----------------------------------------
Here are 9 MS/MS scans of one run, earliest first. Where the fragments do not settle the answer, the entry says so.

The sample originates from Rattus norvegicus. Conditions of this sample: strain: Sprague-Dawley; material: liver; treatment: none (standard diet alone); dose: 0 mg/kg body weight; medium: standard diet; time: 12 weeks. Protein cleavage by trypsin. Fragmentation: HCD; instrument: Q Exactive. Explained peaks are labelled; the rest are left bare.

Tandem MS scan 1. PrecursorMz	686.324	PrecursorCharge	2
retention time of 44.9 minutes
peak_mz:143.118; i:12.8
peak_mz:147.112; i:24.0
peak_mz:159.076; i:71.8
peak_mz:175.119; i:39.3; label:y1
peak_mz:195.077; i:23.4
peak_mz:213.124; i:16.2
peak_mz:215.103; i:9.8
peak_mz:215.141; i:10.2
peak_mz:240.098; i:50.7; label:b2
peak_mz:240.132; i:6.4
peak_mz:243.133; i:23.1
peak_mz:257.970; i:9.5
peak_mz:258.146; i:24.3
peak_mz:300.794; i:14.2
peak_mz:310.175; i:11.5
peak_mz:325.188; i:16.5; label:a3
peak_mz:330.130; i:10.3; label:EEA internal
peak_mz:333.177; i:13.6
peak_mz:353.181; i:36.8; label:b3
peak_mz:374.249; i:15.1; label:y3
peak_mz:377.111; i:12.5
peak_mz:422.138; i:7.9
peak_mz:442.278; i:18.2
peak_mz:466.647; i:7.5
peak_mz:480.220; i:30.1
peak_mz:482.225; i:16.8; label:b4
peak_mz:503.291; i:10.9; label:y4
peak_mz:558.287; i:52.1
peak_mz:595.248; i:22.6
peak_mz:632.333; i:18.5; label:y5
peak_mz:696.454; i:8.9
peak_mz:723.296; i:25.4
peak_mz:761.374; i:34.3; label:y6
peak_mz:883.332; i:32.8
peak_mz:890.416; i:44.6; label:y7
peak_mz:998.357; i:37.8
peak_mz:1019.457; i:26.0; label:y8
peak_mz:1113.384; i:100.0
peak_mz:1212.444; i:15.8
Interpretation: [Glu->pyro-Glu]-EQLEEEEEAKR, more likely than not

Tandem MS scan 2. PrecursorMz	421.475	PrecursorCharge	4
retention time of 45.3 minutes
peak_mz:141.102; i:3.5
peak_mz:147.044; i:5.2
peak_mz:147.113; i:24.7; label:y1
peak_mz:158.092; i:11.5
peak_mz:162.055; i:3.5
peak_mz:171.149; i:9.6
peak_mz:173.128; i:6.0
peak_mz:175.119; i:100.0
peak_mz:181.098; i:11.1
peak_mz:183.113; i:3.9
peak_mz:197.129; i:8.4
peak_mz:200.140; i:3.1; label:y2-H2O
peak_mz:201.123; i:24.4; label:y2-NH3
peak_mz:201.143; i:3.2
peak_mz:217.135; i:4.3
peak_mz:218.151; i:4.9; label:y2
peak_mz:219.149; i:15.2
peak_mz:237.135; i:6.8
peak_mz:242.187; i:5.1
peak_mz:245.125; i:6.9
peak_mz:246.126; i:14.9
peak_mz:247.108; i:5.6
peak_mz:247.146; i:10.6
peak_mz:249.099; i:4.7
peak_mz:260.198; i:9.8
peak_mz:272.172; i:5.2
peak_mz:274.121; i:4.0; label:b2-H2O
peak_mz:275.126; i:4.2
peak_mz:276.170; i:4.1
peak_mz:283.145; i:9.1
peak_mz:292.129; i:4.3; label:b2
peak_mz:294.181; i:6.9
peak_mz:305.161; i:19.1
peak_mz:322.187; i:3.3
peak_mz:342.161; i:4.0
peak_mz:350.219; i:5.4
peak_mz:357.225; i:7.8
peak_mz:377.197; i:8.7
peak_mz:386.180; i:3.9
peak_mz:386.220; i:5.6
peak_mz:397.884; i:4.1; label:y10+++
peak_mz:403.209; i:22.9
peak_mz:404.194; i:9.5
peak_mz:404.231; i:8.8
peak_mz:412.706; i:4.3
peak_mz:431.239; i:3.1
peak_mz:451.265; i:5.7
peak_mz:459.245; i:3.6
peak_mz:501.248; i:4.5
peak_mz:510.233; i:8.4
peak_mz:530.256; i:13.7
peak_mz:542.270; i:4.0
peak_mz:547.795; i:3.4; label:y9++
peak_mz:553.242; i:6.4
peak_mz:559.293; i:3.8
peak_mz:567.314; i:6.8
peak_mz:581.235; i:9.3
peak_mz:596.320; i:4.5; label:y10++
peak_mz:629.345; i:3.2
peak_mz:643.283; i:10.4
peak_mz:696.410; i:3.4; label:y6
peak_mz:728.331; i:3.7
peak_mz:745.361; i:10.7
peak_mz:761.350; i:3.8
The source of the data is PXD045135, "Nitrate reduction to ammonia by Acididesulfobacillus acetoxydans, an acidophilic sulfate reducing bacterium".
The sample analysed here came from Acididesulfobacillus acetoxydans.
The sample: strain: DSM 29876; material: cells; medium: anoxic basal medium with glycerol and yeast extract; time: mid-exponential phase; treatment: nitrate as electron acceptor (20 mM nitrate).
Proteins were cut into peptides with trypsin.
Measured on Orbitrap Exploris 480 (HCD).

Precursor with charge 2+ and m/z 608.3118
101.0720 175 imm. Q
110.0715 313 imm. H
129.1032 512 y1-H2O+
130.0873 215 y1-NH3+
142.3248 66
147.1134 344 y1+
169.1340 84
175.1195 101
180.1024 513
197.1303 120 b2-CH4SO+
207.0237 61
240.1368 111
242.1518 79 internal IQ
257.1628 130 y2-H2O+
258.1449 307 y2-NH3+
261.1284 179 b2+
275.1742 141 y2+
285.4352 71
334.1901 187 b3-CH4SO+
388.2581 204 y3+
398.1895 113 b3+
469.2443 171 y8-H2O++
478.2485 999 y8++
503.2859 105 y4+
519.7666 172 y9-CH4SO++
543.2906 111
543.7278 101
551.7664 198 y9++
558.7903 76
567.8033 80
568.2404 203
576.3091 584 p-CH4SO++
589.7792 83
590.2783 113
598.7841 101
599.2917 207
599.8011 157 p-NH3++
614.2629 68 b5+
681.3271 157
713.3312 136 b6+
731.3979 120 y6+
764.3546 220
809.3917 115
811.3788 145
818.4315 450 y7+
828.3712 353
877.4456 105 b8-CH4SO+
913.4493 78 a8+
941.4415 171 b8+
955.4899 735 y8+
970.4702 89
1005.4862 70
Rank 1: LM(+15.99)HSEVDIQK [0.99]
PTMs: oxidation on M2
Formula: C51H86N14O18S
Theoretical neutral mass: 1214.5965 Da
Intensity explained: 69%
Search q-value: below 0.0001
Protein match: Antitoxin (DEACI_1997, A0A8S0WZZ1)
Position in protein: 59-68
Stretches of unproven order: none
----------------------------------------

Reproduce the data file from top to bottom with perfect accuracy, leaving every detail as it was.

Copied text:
Here are 9 MS/MS scans of one run, earliest first. Where the fragments do not settle the answer, the entry says so.

The sample originates from Rattus norvegicus. Conditions of this sample: strain: Sprague-Dawley; material: liver; treatment: none (standard diet alone); dose: 0 mg/kg body weight; medium: standard diet; time: 12 weeks. Protein cleavage by trypsin. Fragmentation: HCD; instrument: Q Exactive. Explained peaks are labelled; the rest are left bare.

Tandem MS scan 1. PrecursorMz	686.324	PrecursorCharge	2
retention time of 44.9 minutes
peak_mz:143.118; i:12.8
peak_mz:147.112; i:24.0
peak_mz:159.076; i:71.8
peak_mz:175.119; i:39.3; label:y1
peak_mz:195.077; i:23.4
peak_mz:213.124; i:16.2
peak_mz:215.103; i:9.8
peak_mz:215.141; i:10.2
peak_mz:240.098; i:50.7; label:b2
peak_mz:240.132; i:6.4
peak_mz:243.133; i:23.1
peak_mz:257.970; i:9.5
peak_mz:258.146; i:24.3
peak_mz:300.794; i:14.2
peak_mz:310.175; i:11.5
peak_mz:325.188; i:16.5; label:a3
peak_mz:330.130; i:10.3; label:EEA internal
peak_mz:333.177; i:13.6
peak_mz:353.181; i:36.8; label:b3
peak_mz:374.249; i:15.1; label:y3
peak_mz:377.111; i:12.5
peak_mz:422.138; i:7.9
peak_mz:442.278; i:18.2
peak_mz:466.647; i:7.5
peak_mz:480.220; i:30.1
peak_mz:482.225; i:16.8; label:b4
peak_mz:503.291; i:10.9; label:y4
peak_mz:558.287; i:52.1
peak_mz:595.248; i:22.6
peak_mz:632.333; i:18.5; label:y5
peak_mz:696.454; i:8.9
peak_mz:723.296; i:25.4
peak_mz:761.374; i:34.3; label:y6
peak_mz:883.332; i:32.8
peak_mz:890.416; i:44.6; label:y7
peak_mz:998.357; i:37.8
peak_mz:1019.457; i:26.0; label:y8
peak_mz:1113.384; i:100.0
peak_mz:1212.444; i:15.8
Interpretation: [Glu->pyro-Glu]-EQLEEEEEAKR, more likely than not

Tandem MS scan 2. PrecursorMz	421.475	PrecursorCharge	4
retention time of 45.3 minutes
peak_mz:141.102; i:3.5
peak_mz:147.044; i:5.2
peak_mz:147.113; i:24.7; label:y1
peak_mz:158.092; i:11.5
peak_mz:162.055; i:3.5
peak_mz:171.149; i:9.6
peak_mz:173.128; i:6.0
peak_mz:175.119; i:100.0
peak_mz:181.098; i:11.1
peak_mz:183.113; i:3.9
peak_mz:197.129; i:8.4
peak_mz:200.140; i:3.1; label:y2-H2O
peak_mz:201.123; i:24.4; label:y2-NH3
peak_mz:201.143; i:3.2
peak_mz:217.135; i:4.3
peak_mz:218.151; i:4.9; label:y2
peak_mz:219.149; i:15.2
peak_mz:237.135; i:6.8
peak_mz:242.187; i:5.1
peak_mz:245.125; i:6.9
peak_mz:246.126; i:14.9
peak_mz:247.108; i:5.6
peak_mz:247.146; i:10.6
peak_mz:249.099; i:4.7
peak_mz:260.198; i:9.8
peak_mz:272.172; i:5.2
peak_mz:274.121; i:4.0; label:b2-H2O
peak_mz:275.126; i:4.2
peak_mz:276.170; i:4.1
peak_mz:283.145; i:9.1
peak_mz:292.129; i:4.3; label:b2
peak_mz:294.181; i:6.9
peak_mz:305.161; i:19.1
peak_mz:322.187; i:3.3
peak_mz:342.161; i:4.0
peak_mz:350.219; i:5.4
peak_mz:357.225; i:7.8
peak_mz:377.197; i:8.7
peak_mz:386.180; i:3.9
peak_mz:386.220; i:5.6
peak_mz:397.884; i:4.1; label:y10+++
peak_mz:403.209; i:22.9
peak_mz:404.194; i:9.5
peak_mz:404.231; i:8.8
peak_mz:412.706; i:4.3
peak_mz:431.239; i:3.1
peak_mz:451.265; i:5.7
peak_mz:459.245; i:3.6
peak_mz:501.248; i:4.5
peak_mz:510.233; i:8.4
peak_mz:530.256; i:13.7
peak_mz:542.270; i:4.0
peak_mz:547.795; i:3.4; label:y9++
peak_mz:553.242; i:6.4
peak_mz:559.293; i:3.8
peak_mz:567.314; i:6.8
peak_mz:581.235; i:9.3
peak_mz:596.320; i:4.5; label:y10++
peak_mz:629.345; i:3.2
peak_mz:643.283; i:10.4
peak_mz:696.410; i:3.4; label:y6
peak_mz:728.331; i:3.7
peak_mz:745.361; i:10.7
peak_mz:761.350; i:3.8
The source of the data is PXD045135, "Nitrate reduction to ammonia by Acididesulfobacillus acetoxydans, an acidophilic sulfate reducing bacterium".
The sample analysed here came from Acididesulfobacillus acetoxydans.
The sample: strain: DSM 29876; material: cells; medium: anoxic basal medium with glycerol and yeast extract; time: mid-exponential phase; treatment: nitrate as electron acceptor (20 mM nitrate).
Proteins were cut into peptides with trypsin.
Measured on Orbitrap Exploris 480 (HCD).

Precursor with charge 2+ and m/z 608.3118
101.0720 175 imm. Q
110.0715 313 imm. H
129.1032 512 y1-H2O+
130.0873 215 y1-NH3+
142.3248 66
147.1134 344 y1+
169.1340 84
175.1195 101
180.1024 513
197.1303 120 b2-CH4SO+
207.0237 61
240.1368 111
242.1518 79 internal IQ
257.1628 130 y2-H2O+
258.1449 307 y2-NH3+
261.1284 179 b2+
275.1742 141 y2+
285.4352 71
334.1901 187 b3-CH4SO+
388.2581 204 y3+
398.1895 113 b3+
469.2443 171 y8-H2O++
478.2485 999 y8++
503.2859 105 y4+
519.7666 172 y9-CH4SO++
543.2906 111
543.7278 101
551.7664 198 y9++
558.7903 76
567.8033 80
568.2404 203
576.3091 584 p-CH4SO++
589.7792 83
590.2783 113
598.7841 101
599.2917 207
599.8011 157 p-NH3++
614.2629 68 b5+
681.3271 157
713.3312 136 b6+
731.3979 120 y6+
764.3546 220
809.3917 115
811.3788 145
818.4315 450 y7+
828.3712 353
877.4456 105 b8-CH4SO+
913.4493 78 a8+
941.4415 171 b8+
955.4899 735 y8+
970.4702 89
1005.4862 70
Rank 1: LM(+15.99)HSEVDIQK [0.99]
PTMs: oxidation on M2
Formula: C51H86N14O18S
Theoretical neutral mass: 1214.5965 Da
Intensity explained: 69%
Search q-value: below 0.0001
Protein match: Antitoxin (DEACI_1997, A0A8S0WZZ1)
Position in protein: 59-68
Stretches of unproven order: none